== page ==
A robust cybersecurity strategy adopts a three-pronged approach – preventive, detective, and corrective. Internal audit’s role falls primarily in the first two categories – detecting cybersecurity lapses and control issues, and preventing major cyber threats and risks through frequent audits and recommendations. These objectives must be fulfilled not in isolation, but in continuous collaboration with the IT function.
There are many benefits to building a good relationship between internal audit and IT. For one, internal audit provides an unbiased and independent review of information security frameworks and controls which, in turn, enables the IT team to design better controls, or address areas that they might have previously overlooked. Internal audit’s support also provides a boost to the IT team’s efforts to get management’s buy-in on security policies, and ensure that employees take their security compliance responsibilities seriously.
To that end, it is important that internal audit, together with the audit committee, meets with the CIO and CISO regularly to discuss important cybersecurity issues, and share insights on emerging threats and vulnerabilities, as well as cybersecurity regulations. It is also critical to have a tool that helps the teams communicate and coordinate audit activities efficiently.
One of the most essential requirements of a cybersecurity program is to ensure that risks, threats, and controls are communicated and reported in a consistent manner. That, in turn, requires internal audit to help the organization create a common risk language. Many internal audit teams have adopted standardized libraries of risks and controls, enabled by technology, which make it simple to aggregate, communicate, and analyze cybersecurity information.
Another key best practice is to have a centralized data repository where internal audit and IT teams can easily maintain, access, and share crucial data. They can also map security risks to auditable entities, IT assets, controls, regulations, and other key factors. This tightly integrated data model allows internal audit to determine, at a glance, how a cybersecurity risk or ineffective control could impact the enterprise. Accordingly, they can provide recommendations proactively to resolve the issue.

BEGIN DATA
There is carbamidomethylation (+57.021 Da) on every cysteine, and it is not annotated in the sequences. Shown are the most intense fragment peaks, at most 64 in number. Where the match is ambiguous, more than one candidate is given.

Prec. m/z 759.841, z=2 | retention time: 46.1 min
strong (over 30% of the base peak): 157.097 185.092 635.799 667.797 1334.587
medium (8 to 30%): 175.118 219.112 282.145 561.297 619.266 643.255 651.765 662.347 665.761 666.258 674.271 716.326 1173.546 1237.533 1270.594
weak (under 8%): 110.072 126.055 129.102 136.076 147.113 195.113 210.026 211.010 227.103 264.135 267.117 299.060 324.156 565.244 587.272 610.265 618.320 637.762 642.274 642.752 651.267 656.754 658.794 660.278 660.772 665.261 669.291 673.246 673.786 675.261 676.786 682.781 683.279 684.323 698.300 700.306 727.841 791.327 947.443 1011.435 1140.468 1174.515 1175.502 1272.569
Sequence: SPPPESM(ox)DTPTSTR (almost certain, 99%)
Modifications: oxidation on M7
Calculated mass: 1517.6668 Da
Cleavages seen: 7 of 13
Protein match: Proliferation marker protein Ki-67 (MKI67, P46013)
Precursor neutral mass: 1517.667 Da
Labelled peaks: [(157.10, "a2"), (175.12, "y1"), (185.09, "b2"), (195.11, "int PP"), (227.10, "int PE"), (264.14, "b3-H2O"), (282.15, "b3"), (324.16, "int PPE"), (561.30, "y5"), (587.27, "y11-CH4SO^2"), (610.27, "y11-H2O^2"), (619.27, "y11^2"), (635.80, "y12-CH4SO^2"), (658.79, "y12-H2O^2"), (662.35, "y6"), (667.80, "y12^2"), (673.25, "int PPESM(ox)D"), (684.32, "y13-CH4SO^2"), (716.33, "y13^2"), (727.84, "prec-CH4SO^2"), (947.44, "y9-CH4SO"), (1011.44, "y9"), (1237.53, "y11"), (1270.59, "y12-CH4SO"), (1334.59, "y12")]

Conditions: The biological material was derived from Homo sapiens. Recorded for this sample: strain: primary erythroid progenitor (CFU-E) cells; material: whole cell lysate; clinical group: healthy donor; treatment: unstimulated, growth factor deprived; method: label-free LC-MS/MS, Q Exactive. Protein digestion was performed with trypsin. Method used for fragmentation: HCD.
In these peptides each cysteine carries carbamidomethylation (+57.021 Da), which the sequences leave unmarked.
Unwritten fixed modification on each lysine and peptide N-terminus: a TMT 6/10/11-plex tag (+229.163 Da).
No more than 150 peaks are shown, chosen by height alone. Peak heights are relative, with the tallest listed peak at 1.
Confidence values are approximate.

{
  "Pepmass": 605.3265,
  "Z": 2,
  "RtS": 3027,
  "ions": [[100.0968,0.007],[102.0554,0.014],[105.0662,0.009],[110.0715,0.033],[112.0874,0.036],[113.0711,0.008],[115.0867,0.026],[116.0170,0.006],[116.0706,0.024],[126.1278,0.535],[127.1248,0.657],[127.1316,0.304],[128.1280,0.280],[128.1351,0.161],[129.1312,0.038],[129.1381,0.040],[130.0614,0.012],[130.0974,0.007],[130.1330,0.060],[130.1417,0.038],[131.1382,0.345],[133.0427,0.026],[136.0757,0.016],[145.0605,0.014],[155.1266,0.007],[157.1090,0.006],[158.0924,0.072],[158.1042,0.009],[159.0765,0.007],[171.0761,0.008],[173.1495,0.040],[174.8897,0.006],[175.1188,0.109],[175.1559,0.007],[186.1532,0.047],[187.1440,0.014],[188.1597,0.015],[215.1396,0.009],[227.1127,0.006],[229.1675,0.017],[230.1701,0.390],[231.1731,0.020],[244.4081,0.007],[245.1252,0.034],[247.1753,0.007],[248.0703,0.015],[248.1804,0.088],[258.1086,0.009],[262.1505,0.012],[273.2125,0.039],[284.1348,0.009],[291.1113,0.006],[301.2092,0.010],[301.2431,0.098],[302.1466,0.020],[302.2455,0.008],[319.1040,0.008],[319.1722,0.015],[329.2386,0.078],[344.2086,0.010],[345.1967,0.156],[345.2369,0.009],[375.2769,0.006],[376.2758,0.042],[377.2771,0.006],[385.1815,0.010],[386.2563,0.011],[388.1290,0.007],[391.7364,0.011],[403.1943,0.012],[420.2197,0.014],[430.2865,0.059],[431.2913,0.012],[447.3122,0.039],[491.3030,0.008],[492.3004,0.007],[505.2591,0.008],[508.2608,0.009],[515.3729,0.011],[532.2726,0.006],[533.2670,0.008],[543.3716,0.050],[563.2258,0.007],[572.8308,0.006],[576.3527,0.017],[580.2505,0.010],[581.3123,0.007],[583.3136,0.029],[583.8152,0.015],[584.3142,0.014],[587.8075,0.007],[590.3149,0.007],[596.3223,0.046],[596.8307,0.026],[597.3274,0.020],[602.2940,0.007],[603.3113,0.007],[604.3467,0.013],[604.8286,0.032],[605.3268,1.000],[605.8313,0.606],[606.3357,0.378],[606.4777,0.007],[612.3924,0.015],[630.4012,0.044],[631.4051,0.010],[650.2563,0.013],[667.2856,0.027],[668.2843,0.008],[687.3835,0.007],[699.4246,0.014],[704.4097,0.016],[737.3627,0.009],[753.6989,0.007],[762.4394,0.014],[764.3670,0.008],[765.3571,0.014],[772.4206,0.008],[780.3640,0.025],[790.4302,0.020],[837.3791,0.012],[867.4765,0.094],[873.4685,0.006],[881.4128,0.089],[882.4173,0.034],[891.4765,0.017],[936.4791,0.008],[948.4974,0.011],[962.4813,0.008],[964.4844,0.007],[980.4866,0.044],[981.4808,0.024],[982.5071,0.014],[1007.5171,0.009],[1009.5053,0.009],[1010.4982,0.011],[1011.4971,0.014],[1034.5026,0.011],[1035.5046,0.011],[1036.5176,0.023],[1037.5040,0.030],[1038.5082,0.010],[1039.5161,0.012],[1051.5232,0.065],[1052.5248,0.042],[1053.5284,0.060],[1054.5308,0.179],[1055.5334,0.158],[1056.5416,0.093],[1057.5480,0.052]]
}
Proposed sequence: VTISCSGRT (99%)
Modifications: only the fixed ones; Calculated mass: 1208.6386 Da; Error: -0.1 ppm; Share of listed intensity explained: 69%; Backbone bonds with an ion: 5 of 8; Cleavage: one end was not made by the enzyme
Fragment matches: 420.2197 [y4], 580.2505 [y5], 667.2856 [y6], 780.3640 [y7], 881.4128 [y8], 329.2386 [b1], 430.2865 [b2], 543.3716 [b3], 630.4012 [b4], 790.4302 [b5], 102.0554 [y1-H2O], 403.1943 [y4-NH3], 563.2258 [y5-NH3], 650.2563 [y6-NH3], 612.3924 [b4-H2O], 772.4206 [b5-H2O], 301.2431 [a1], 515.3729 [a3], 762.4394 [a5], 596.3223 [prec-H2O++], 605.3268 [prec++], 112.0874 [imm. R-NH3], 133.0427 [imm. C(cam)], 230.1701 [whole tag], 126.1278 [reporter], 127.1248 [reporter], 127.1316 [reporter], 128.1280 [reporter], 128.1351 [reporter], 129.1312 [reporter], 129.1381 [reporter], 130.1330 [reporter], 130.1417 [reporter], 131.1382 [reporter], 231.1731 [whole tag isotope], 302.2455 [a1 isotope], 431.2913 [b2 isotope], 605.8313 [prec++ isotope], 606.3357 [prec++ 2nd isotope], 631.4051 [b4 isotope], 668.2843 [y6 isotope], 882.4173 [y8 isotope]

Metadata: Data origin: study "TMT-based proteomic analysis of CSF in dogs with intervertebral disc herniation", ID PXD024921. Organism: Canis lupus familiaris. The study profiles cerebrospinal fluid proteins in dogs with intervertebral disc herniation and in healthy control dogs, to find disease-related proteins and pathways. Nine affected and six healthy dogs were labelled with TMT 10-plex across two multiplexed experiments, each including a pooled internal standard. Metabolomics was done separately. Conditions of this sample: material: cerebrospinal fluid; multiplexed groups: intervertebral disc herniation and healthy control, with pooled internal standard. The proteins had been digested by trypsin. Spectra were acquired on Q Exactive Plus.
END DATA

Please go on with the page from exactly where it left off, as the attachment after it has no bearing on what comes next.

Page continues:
Given that cybersecurity risks and controls are pervasive across the enterprise, the scope of an audit can often be vast and overwhelming. How then should internal audit know where to begin their assessments, especially when their resources are limited? This is where a risk-based approach to auditing can add value. It enables internal audit to prioritize their activities and resources based on the areas of highest risk in the organization.
Many internal auditors develop intelligence for risk-based auditing through risk assessments and scenario analysis tools. The resulting data helps them develop a systematic and risk-based audit plan with a well-defined objective and scope. Technology can help by not only streamlining risk assessments, but also delivering real-time visibility into risks and controls, and providing a centralized mechanism to document and manage risks - both existing and emerging.
Till a decade ago, it was unusual for internal audit to be involved in evaluating information security risks and controls. However, in today’s digital enterprises, information has emerged as a critical organizational asset that faces a growing number of security threats from all quarters. The war against these threats cannot be waged by the IT function alone. Internal audit is a pivotal ally, and must join forces with IT, in association with the board, management, and front line units, to build a truly robust cybersecurity strategy that focuses on anticipating and mitigating risks, and building organizational resilience.